Entry 40


Entry 40 – Sandstorm

Nobody slept last night. I couldn’t blame them; even I was sleeping with one eye open – or attempting so, anyway. The desert is full of sounds and every time we heard anything suspicious, be it the scurrying of a mouse passing by our tent or the whispers of the desert wind Sahara is so known for, we’d jump up with pistols in our hands, ready to strike at the unseen enemy. Even through the day, the men felt like being watched, some even catching a glimpse of shadows between the dunes.

Our morale quickly fell to a point where several people turned to drinking and at one point I even suspected foul play and performed an analysis of our drinking water using one of several easy-to-use kits we had left, so quickly were things falling apart. Even Ferguson seemed extra worried on the comms and I suspected that were it not for Gail, I’d be far worse off. She and Jim were one of the few people strong enough to not only stay composed the entire time, but to walk around the camp, offering encouragements and helping wherever they could.

Little did we know that as bad as things were, they would still take a turn for the worse.

It started in the afternoon – the howling of a Sirocco that blew clouds of dust and sand into our eyes. And then – a full-blown sandstorm on the horizon. I’ve never seen a storm move that fast. It was almost like in the movies – one moment it seemed to be miles away from us and the next we were covering our faces with whatever we could find, running for cover.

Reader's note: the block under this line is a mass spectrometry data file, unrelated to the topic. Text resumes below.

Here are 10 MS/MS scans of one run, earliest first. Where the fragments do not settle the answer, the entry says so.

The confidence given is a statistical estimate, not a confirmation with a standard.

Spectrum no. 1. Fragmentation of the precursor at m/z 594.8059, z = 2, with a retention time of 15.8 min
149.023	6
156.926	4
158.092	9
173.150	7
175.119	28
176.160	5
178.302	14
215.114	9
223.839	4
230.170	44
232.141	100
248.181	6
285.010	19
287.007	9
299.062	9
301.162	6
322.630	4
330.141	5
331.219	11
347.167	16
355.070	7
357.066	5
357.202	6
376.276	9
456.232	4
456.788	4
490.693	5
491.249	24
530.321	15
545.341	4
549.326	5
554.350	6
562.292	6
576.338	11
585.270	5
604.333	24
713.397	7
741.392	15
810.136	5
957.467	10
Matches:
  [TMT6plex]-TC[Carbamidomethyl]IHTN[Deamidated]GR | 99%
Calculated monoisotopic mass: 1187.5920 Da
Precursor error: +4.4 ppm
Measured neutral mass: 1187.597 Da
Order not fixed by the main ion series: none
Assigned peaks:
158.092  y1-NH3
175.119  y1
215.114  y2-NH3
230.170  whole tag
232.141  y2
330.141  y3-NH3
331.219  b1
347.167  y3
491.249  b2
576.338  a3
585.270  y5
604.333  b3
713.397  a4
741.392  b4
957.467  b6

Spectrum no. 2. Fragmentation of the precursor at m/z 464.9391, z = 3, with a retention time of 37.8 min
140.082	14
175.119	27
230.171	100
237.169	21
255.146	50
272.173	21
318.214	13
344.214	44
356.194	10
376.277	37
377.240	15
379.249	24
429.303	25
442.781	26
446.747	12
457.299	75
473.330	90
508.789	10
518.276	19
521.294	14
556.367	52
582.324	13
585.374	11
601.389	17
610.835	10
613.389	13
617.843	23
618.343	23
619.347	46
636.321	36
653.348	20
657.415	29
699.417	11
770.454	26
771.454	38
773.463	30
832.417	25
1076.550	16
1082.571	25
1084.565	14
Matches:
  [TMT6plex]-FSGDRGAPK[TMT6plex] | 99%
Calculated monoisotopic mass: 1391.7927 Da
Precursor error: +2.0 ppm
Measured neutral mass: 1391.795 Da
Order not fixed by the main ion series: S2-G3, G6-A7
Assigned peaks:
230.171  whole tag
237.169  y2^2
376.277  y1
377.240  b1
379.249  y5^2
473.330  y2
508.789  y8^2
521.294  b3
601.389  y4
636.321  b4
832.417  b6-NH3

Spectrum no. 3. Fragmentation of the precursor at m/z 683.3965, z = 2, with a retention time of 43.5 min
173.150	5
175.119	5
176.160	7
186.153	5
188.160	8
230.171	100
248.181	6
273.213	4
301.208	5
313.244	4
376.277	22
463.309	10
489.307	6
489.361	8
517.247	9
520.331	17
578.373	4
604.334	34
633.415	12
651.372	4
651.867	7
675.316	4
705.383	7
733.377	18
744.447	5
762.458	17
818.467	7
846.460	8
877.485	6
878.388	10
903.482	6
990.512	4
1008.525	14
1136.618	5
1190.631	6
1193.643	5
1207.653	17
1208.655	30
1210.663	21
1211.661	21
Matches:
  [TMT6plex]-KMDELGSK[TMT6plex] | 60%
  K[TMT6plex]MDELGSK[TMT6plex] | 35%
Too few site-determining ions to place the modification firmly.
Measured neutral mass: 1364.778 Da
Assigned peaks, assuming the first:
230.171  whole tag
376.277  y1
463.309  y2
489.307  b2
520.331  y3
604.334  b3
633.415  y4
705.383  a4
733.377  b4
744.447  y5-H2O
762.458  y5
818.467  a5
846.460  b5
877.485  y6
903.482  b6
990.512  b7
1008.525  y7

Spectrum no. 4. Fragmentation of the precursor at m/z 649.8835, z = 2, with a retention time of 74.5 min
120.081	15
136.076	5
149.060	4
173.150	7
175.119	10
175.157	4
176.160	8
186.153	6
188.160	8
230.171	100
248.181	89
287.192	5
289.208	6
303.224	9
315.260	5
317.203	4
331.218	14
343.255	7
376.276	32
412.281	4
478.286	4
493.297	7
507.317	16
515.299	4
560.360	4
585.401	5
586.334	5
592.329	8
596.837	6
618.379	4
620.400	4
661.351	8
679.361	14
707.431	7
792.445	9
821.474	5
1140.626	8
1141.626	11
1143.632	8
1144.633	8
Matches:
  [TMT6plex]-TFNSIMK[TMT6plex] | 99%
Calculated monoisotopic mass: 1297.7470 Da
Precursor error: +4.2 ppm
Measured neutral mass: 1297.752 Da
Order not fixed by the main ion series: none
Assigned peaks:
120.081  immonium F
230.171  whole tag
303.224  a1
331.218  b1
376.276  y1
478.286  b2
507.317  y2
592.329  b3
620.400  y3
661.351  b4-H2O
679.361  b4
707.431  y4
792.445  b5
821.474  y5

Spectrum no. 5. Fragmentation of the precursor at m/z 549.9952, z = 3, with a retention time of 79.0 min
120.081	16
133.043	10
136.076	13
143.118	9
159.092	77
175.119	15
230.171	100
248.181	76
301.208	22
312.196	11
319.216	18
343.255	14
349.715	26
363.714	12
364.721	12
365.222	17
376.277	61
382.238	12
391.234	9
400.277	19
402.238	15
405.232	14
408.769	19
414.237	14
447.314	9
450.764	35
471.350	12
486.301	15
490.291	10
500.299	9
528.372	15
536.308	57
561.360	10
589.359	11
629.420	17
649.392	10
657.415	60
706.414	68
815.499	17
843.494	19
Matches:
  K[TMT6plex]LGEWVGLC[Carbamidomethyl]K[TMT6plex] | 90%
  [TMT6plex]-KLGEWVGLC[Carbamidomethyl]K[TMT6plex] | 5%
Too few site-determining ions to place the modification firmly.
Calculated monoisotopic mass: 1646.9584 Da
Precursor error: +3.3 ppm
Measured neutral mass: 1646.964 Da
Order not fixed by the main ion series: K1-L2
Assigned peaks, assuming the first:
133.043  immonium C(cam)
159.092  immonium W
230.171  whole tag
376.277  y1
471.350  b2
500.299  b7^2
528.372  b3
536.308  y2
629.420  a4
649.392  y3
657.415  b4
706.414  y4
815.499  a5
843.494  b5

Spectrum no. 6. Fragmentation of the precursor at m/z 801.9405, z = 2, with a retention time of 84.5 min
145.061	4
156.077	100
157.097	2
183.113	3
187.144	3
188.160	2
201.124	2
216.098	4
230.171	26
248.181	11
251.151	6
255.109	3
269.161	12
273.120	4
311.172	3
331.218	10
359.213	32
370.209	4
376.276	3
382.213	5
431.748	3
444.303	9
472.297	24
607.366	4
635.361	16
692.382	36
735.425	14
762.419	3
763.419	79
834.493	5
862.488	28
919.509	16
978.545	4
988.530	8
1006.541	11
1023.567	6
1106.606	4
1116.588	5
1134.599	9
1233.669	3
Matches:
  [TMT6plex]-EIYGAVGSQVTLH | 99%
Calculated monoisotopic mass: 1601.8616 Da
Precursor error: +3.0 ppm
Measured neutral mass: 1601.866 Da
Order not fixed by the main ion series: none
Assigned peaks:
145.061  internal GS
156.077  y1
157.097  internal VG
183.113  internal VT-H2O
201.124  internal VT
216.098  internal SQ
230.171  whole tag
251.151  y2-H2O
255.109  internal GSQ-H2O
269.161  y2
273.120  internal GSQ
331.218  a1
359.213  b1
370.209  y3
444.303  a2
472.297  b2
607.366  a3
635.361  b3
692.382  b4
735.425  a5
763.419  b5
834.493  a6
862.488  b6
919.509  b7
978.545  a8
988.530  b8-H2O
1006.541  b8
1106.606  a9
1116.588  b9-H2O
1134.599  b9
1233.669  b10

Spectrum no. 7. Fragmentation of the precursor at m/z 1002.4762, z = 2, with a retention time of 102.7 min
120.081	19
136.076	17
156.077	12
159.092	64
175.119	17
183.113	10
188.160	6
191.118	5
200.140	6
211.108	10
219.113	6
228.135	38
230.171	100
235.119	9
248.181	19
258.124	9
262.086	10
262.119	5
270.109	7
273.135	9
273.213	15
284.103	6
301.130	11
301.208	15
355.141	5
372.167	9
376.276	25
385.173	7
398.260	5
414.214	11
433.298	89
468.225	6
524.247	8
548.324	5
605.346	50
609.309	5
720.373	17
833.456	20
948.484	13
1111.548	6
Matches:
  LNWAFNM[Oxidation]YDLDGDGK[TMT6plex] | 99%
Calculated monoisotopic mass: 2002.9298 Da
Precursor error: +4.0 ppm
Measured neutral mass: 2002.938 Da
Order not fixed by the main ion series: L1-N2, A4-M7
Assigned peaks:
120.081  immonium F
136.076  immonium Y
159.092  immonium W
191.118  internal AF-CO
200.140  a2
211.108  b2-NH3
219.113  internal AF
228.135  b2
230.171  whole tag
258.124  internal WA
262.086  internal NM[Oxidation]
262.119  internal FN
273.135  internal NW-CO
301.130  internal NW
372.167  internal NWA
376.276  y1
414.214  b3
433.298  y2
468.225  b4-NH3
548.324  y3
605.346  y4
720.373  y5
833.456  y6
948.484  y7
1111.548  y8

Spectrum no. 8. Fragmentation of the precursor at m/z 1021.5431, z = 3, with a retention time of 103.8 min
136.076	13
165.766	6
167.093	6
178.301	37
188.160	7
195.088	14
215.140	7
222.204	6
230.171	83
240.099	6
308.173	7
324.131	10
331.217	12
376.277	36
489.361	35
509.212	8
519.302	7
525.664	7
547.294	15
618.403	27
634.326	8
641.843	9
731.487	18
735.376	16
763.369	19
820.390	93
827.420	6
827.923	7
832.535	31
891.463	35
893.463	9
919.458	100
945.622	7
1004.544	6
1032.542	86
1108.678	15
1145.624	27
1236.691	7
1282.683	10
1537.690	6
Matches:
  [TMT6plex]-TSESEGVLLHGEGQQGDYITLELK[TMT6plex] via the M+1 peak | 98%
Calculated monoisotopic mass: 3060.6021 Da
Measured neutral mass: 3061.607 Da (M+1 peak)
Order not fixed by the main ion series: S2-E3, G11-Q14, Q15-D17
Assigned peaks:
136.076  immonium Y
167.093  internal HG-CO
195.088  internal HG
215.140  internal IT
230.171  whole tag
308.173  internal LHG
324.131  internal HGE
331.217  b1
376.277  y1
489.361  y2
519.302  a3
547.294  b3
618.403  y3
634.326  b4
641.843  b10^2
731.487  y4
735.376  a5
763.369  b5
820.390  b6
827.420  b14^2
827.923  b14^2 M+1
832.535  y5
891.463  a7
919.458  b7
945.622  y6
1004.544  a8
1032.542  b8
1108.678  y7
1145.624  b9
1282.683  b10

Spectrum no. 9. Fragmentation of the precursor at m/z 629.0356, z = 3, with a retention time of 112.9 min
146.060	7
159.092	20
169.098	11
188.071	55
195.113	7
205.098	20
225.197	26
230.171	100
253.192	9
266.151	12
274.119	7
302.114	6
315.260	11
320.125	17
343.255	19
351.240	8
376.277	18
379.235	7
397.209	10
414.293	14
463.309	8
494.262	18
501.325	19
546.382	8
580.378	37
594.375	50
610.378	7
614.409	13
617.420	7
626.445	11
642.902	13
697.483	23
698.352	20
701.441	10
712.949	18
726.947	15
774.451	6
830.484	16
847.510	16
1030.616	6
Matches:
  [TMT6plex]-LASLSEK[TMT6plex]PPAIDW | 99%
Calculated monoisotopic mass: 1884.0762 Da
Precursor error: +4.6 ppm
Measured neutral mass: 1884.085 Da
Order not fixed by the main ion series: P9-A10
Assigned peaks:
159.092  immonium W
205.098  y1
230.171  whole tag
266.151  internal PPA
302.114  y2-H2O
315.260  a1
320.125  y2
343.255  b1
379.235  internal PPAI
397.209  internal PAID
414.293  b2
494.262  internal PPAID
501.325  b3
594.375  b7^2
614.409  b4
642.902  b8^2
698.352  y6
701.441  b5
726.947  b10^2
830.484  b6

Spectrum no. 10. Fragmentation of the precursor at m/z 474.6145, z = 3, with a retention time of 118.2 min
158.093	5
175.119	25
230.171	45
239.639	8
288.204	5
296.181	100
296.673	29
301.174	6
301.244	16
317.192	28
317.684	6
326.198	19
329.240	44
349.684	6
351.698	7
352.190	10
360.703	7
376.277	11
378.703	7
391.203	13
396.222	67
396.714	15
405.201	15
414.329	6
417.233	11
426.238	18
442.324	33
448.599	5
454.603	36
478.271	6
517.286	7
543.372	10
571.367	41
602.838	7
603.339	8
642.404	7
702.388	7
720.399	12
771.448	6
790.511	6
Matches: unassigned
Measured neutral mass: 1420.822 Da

The storm raged for hours and by the time the winds abated, it was almost morning. We lost seven people that night, who failed to find cover quick enough. I, Gail and several other troopers managed to hunker down in a Puma but the rest of the guys got hit hard. About half of our equipment got buried in the sand, including the fuel trucks. The comms were out too and we couldn’t really figure out why. Could have been the sand, could have been the static electricity binding the storm together. Whatever it was, it friend the sensitive equipment and we were left with a couple of hand-held GPS receivers and some personal computers stored in the IFVs. Several hours later, with all our losses accounted for, one thing was clear. The mission was over.

Perhaps it was fate that we ran into another group of nomads later that day. We almost started shooting as soon as they appeared but perhaps it was sheer luck that prevented us making a mistake. These weren’t the people we were on the lookout for – instead of a nomadic Bedouin tribe, we ran into a group of mercenaries from Chad, escorting a VIP of one sort or another through the desert. Where and why they would not tell but instead of threats, they offered aid in exchange for hard cash and some supplies that we could spare – the power of the almighty Dollar in action. And so begun our trip back to Algiers.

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